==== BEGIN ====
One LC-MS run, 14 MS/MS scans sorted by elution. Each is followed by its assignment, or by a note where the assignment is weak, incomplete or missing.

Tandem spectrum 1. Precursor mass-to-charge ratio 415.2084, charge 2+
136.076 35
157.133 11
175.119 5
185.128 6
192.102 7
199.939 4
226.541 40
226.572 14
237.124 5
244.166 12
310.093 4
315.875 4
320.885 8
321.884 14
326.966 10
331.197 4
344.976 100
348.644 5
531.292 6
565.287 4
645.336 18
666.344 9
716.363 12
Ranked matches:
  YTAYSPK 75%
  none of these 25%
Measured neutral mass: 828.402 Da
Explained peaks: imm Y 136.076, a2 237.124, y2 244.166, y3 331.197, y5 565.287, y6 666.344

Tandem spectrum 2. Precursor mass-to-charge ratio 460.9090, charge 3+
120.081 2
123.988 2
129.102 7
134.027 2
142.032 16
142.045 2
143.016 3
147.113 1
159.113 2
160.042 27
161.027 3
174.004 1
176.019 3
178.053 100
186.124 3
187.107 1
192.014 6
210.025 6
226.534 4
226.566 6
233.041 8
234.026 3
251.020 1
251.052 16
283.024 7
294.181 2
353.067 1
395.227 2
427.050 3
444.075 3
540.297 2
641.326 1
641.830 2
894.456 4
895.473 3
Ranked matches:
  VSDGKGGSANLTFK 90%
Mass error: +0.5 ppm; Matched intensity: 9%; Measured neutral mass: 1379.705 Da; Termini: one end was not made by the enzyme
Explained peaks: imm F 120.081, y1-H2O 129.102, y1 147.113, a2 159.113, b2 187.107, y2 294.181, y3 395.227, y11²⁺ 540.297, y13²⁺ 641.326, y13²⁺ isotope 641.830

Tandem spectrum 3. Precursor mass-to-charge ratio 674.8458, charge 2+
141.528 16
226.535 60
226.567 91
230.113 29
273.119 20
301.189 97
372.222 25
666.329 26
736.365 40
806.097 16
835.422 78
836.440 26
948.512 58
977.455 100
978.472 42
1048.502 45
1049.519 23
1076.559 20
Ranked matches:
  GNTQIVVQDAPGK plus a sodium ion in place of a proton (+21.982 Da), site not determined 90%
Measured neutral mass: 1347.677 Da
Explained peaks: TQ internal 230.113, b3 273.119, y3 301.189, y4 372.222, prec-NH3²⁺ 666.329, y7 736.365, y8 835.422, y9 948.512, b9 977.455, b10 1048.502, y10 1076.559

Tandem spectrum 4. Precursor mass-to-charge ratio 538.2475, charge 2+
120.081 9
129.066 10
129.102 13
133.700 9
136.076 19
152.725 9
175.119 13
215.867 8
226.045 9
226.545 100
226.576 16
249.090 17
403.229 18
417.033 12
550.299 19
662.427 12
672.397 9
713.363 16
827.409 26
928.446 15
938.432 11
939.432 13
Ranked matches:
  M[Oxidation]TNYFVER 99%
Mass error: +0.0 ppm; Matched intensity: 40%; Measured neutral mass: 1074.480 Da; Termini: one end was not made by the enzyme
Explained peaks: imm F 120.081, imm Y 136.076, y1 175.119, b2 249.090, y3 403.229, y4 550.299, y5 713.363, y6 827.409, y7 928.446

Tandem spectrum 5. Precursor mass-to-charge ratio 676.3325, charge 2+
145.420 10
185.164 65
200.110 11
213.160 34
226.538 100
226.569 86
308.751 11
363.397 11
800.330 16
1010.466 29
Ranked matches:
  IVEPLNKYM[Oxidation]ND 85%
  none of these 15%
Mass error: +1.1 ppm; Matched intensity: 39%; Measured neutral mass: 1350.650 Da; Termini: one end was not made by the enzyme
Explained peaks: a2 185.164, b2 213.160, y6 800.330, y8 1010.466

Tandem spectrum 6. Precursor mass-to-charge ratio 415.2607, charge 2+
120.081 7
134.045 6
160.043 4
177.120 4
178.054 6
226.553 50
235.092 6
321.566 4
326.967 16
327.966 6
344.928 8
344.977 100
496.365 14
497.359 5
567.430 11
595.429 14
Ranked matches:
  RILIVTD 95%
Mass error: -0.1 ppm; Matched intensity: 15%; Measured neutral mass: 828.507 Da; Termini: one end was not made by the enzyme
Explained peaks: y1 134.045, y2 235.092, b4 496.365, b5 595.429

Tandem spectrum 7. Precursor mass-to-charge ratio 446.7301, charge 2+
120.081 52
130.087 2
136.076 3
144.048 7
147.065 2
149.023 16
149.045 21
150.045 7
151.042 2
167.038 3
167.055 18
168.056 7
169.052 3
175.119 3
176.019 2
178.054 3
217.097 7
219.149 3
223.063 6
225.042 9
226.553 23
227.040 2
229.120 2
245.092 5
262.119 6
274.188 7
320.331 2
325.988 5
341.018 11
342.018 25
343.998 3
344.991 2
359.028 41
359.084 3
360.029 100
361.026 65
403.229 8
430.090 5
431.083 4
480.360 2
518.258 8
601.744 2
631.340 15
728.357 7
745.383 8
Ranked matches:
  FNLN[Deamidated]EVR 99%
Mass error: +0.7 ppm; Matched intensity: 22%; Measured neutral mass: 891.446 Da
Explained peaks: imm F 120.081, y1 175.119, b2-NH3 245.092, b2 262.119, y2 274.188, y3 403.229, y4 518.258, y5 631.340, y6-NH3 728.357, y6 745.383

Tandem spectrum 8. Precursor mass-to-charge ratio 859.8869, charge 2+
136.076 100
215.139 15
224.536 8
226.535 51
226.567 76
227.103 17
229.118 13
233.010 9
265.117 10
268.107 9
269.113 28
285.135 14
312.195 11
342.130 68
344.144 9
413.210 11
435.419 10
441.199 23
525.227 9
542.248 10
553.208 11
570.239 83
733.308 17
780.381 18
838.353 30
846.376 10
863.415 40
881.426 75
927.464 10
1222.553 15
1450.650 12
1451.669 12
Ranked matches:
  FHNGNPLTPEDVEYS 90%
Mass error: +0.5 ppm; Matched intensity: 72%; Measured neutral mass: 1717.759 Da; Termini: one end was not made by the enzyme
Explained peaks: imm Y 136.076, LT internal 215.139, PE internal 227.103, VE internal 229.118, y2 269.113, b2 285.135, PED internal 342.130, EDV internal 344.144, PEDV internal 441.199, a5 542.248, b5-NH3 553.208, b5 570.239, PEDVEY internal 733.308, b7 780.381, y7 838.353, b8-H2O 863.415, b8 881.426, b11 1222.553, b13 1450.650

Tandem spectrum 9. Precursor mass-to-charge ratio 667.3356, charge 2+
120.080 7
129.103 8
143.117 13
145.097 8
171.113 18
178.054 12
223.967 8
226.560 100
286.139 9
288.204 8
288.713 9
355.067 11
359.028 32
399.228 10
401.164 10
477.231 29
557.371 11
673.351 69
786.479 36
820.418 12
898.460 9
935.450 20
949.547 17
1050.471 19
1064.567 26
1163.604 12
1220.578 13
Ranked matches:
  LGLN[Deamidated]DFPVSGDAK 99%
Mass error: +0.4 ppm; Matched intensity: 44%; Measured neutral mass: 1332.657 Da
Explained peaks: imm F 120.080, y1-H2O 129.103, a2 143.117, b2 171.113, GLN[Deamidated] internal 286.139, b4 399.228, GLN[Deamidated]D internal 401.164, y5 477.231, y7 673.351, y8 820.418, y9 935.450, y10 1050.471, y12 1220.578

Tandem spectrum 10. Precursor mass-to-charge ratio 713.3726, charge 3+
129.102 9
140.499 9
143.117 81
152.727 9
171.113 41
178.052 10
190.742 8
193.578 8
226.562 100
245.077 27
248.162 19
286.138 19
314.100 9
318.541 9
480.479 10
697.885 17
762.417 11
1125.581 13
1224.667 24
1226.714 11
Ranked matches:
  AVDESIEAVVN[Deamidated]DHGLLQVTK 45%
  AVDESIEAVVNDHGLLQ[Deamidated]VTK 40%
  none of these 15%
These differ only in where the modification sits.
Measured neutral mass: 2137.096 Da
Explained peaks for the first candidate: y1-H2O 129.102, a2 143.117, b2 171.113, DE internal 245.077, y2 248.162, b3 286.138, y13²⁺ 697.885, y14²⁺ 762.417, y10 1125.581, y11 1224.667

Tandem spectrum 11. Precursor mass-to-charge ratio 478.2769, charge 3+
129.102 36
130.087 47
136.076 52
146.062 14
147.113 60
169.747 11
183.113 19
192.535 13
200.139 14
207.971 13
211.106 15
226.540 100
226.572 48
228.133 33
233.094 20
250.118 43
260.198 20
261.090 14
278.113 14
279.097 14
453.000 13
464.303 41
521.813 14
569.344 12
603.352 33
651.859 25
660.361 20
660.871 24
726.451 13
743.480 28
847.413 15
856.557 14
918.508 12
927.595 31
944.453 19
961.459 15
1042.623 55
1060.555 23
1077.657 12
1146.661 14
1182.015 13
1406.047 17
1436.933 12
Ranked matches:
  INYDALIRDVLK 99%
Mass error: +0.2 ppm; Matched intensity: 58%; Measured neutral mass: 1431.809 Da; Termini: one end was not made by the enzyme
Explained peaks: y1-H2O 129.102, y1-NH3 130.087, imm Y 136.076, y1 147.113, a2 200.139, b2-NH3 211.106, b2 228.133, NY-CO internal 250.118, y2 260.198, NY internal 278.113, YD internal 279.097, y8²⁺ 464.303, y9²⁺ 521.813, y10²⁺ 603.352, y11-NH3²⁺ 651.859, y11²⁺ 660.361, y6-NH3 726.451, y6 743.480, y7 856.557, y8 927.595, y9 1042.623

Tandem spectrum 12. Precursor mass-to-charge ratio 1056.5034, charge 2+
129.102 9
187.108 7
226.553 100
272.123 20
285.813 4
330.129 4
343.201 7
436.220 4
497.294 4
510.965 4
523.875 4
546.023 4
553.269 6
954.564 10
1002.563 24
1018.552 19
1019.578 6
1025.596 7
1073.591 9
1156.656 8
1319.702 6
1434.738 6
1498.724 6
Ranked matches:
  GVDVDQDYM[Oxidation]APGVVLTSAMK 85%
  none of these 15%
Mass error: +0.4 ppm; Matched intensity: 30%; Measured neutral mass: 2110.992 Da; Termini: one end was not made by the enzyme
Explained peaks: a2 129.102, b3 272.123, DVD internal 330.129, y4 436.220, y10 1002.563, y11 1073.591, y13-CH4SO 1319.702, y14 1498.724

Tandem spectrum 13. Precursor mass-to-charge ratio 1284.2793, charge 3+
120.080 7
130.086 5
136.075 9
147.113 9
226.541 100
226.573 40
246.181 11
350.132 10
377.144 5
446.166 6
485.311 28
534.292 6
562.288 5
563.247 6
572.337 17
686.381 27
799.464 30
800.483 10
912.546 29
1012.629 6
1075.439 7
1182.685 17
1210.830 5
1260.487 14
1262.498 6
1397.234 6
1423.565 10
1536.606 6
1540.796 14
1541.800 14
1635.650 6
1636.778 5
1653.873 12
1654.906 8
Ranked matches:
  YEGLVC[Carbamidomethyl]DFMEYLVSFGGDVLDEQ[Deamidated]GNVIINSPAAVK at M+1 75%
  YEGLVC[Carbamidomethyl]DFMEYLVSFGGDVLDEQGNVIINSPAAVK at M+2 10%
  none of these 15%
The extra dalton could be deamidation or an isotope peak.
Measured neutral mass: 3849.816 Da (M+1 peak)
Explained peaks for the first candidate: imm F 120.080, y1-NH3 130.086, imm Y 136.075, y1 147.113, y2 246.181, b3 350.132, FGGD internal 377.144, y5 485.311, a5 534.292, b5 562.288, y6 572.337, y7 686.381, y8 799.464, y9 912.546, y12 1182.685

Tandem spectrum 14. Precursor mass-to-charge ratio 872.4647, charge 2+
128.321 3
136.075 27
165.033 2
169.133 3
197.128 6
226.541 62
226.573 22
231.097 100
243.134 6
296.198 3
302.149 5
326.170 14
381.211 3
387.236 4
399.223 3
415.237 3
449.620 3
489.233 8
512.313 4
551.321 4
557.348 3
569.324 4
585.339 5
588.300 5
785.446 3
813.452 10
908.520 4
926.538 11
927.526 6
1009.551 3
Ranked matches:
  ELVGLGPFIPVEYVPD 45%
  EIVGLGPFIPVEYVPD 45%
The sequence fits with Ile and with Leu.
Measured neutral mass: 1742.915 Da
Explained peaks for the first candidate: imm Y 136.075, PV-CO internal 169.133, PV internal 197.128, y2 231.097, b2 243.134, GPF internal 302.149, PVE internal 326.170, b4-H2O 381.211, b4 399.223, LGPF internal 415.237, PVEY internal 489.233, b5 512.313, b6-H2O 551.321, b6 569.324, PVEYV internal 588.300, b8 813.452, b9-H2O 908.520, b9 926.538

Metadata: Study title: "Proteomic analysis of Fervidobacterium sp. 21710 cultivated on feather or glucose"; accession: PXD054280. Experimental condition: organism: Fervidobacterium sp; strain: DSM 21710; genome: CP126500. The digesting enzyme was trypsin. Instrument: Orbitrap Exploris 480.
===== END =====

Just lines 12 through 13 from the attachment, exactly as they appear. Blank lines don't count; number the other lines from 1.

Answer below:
244.166 12
310.093 4